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Monday, June 11, 2018

Saying Goodbye to Dick and Sam

I was sorry to learn recently of the passing of Richard (Dick) Jenrette and Alexander (Sam) Aldrich, on April 22, 2018 and July 19, 2017 respectively.

Each man had many accomplishments; you can read Dick’s bio at and Sam’s at I knew them both as Chairmen of the Advisory Council on Historic Preservation during the turbulent 1980s. And yes, both wanted to be called by their first names.

Dick was appointed to the chair by President Jimmy Carter. The rather legendary founder and long-time head of the Wall Street investment firm Donaldson Lufkin Jenrette, Dick was a solid old-school preservationist from the Carolinas. He employed creativity and strategic sensibilities to do well on Wall Street, and he played important roles in the National Trust for Historic Preservation.

Dick and the Council’s Executive Director, the late Bob Garvey (also a Carolinian), saw eye-to-eye on most things, and they navigated the Council through the difficult transition into Ronald Reagan’s administration. Specifically, Dick – having been appointed only a short time before Reagan’s election and thus having time on the clock before the new president could replace him, politely declined the White House’s invitation to tender his resignation. He let it be known, though, that he would resign if the new president would appoint a replacement who – unlike Reagan’s Secretary of the Interior, James G. Watt – was not devoted to unraveling the last (then) twenty years or so of environmental and historic preservation law and regulation. The White House fulminated, but eventually agreed to appoint Sam.

Sam had Rockefeller family connections, and a long history of work in preservation in New York State, particularly in and around Saratoga Springs. He was charming, politically astute, and often a lot of fun to work with.

As head of the Advisory Council’s Section 106 shop, I was somewhat insulated from the Chairmen, but I very much respected both Dick and Sam. Dick oversaw our bruising encounters with the Department of Housing and Urban Development and the city governments of New York and Detroit over the Morosco Theater (New York) and Hudson’s Department Store (Detroit). We failed to achieve meaningful preservation of anything in either case – both buildings were demolished – but we tried hard to make sure that local preservation interests had such opportunities as realpolitik allowed to influence government decision-making. In the Morosco Theater case, one of my letters was accurately characterized in the media as “the plaintive wailings of an embattled bureaucrat;” in the Hudson’s case, Detroit mayor Coleman Young let my colleagues and me know in no uncertain terms that no honky bureaucrats were going to stand in the way of his redevelopment schemes. And he was right, but we in the trenches appreciated the support and insulation from the White House that Dick gave us.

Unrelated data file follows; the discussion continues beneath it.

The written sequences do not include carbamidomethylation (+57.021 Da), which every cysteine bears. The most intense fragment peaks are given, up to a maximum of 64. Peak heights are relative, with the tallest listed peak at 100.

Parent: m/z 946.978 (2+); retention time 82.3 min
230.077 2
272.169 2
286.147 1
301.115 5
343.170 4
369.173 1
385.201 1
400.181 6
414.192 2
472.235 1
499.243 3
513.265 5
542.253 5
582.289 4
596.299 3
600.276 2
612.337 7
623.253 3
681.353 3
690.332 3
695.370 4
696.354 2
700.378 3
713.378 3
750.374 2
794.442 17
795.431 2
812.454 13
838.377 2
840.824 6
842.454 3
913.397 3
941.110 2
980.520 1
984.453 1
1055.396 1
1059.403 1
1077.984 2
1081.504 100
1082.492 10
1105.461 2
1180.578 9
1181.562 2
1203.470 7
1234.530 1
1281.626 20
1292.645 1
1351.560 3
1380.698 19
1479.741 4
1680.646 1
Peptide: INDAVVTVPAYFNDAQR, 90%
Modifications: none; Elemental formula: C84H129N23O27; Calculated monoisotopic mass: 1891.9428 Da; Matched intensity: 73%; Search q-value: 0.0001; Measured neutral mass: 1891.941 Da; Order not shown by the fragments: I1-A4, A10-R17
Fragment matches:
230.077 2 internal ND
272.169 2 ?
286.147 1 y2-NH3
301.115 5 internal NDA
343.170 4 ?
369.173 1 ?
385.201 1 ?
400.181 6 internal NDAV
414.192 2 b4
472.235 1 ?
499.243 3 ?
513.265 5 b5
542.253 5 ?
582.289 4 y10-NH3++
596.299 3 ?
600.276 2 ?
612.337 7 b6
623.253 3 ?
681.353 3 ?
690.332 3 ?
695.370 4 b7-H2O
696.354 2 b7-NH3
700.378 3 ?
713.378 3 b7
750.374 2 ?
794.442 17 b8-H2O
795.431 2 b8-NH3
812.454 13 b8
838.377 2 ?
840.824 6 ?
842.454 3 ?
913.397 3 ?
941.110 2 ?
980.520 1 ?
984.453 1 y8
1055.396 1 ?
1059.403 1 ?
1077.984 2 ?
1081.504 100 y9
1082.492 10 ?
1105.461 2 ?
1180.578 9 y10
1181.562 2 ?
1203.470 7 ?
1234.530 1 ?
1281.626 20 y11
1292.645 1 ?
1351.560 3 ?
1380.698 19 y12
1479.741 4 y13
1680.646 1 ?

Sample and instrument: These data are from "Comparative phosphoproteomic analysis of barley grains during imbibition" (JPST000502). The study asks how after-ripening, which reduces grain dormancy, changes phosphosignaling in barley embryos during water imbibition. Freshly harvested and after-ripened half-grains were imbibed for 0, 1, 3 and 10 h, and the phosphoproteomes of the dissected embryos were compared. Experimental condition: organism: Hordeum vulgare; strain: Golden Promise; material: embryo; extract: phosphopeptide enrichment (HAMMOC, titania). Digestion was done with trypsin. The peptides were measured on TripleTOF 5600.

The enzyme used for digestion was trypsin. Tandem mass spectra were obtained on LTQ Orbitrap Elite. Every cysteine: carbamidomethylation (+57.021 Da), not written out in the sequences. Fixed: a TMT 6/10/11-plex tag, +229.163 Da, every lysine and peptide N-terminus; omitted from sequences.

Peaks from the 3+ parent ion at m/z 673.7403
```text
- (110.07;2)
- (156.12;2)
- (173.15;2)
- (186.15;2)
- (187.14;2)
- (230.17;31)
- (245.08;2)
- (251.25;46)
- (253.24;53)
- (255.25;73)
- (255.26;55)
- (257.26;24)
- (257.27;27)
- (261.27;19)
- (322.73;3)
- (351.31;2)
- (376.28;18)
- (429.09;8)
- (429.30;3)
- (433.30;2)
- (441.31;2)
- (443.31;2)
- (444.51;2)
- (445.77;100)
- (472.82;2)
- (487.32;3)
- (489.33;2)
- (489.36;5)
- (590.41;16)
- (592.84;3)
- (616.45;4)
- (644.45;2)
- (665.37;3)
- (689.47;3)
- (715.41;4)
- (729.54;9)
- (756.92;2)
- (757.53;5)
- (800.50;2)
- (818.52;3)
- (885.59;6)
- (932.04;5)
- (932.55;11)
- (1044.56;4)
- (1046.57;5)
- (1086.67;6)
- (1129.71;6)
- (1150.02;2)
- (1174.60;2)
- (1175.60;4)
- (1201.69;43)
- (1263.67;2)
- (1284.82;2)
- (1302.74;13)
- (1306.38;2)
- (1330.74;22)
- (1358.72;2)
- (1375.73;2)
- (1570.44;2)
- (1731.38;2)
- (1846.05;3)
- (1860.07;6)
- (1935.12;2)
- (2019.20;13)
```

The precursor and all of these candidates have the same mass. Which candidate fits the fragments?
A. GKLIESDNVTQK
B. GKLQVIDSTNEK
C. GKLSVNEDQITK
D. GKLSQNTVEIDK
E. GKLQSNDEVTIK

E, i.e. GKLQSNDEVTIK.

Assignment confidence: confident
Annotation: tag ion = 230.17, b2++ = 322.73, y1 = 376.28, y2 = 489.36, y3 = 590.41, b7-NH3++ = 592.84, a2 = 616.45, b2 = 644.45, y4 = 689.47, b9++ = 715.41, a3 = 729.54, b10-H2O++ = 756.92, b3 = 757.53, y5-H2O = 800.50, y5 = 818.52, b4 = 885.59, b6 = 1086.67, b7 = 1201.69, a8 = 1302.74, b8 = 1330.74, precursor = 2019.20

Sam was much more part of my life, overseeing the rework of the Section 106 regulations and the complex struggle to keep the Department of the Interior from emasculating the Council, un-funding the State Historic Preservation Officers, and generally wreaking havoc with all aspects of federal historic preservation other than tax credits; those were OK, since they benefitted well-to-do property owners. It was also on Sam’s watch that we began serious interactions with Indian tribes. Highlights I remember are the Council meeting on the Navajo Reservation as guests of the Navajo Nation and our consultations with the National Congress of American Indians, Native American Rights Fund, and American Indian Movement about how tribal historic properties and concerns (notably about ancestral graves) should be addressed in Section 106 review. Though Sam had little personal acquaintance with tribal concerns, he had marched from Selma to Montgomery with Martin Luther King, and was unfailingly considerate and respectful of tribal and minority concerns.